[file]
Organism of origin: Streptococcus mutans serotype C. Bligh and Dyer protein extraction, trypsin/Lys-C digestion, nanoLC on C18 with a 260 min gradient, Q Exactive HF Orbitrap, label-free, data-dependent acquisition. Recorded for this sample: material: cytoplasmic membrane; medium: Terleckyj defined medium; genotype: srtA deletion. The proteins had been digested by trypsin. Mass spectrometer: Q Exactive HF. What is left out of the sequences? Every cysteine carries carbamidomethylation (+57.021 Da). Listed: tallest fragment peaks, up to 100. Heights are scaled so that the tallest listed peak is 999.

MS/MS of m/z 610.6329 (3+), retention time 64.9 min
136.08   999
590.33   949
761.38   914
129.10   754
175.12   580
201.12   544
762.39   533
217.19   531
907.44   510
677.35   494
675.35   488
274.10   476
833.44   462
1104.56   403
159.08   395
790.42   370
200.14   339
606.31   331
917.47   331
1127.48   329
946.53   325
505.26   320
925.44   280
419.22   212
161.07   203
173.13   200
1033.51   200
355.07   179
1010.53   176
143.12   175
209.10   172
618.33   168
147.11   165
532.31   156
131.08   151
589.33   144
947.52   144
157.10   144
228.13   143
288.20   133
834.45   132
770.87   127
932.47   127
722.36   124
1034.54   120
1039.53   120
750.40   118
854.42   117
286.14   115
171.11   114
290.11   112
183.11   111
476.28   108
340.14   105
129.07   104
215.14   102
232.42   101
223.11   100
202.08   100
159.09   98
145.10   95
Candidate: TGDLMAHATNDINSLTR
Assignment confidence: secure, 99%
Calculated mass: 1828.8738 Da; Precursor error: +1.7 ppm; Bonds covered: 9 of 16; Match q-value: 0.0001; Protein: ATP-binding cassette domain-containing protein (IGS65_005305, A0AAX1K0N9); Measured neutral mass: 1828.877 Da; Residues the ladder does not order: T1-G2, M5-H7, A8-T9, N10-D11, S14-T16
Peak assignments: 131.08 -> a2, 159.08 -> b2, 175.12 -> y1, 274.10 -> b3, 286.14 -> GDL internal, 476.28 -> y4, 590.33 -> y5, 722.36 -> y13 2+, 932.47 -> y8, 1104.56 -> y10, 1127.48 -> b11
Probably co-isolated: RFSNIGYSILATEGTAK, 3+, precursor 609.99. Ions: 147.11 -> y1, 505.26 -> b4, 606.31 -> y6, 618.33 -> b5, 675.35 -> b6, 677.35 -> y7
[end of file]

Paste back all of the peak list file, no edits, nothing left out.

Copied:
Organism of origin: Streptococcus mutans serotype C. Bligh and Dyer protein extraction, trypsin/Lys-C digestion, nanoLC on C18 with a 260 min gradient, Q Exactive HF Orbitrap, label-free, data-dependent acquisition. Recorded for this sample: material: cytoplasmic membrane; medium: Terleckyj defined medium; genotype: srtA deletion. The proteins had been digested by trypsin. Mass spectrometer: Q Exactive HF. What is left out of the sequences? Every cysteine carries carbamidomethylation (+57.021 Da). Listed: tallest fragment peaks, up to 100. Heights are scaled so that the tallest listed peak is 999.

MS/MS of m/z 610.6329 (3+), retention time 64.9 min
136.08   999
590.33   949
761.38   914
129.10   754
175.12   580
201.12   544
762.39   533
217.19   531
907.44   510
677.35   494
675.35   488
274.10   476
833.44   462
1104.56   403
159.08   395
790.42   370
200.14   339
606.31   331
917.47   331
1127.48   329
946.53   325
505.26   320
925.44   280
419.22   212
161.07   203
173.13   200
1033.51   200
355.07   179
1010.53   176
143.12   175
209.10   172
618.33   168
147.11   165
532.31   156
131.08   151
589.33   144
947.52   144
157.10   144
228.13   143
288.20   133
834.45   132
770.87   127
932.47   127
722.36   124
1034.54   120
1039.53   120
750.40   118
854.42   117
286.14   115
171.11   114
290.11   112
183.11   111
476.28   108
340.14   105
129.07   104
215.14   102
232.42   101
223.11   100
202.08   100
159.09   98
145.10   95
Candidate: TGDLMAHATNDINSLTR
Assignment confidence: secure, 99%
Calculated mass: 1828.8738 Da; Precursor error: +1.7 ppm; Bonds covered: 9 of 16; Match q-value: 0.0001; Protein: ATP-binding cassette domain-containing protein (IGS65_005305, A0AAX1K0N9); Measured neutral mass: 1828.877 Da; Residues the ladder does not order: T1-G2, M5-H7, A8-T9, N10-D11, S14-T16
Peak assignments: 131.08 -> a2, 159.08 -> b2, 175.12 -> y1, 274.10 -> b3, 286.14 -> GDL internal, 476.28 -> y4, 590.33 -> y5, 722.36 -> y13 2+, 932.47 -> y8, 1104.56 -> y10, 1127.48 -> b11
Probably co-isolated: RFSNIGYSILATEGTAK, 3+, precursor 609.99. Ions: 147.11 -> y1, 505.26 -> b4, 606.31 -> y6, 618.33 -> b5, 675.35 -> b6, 677.35 -> y7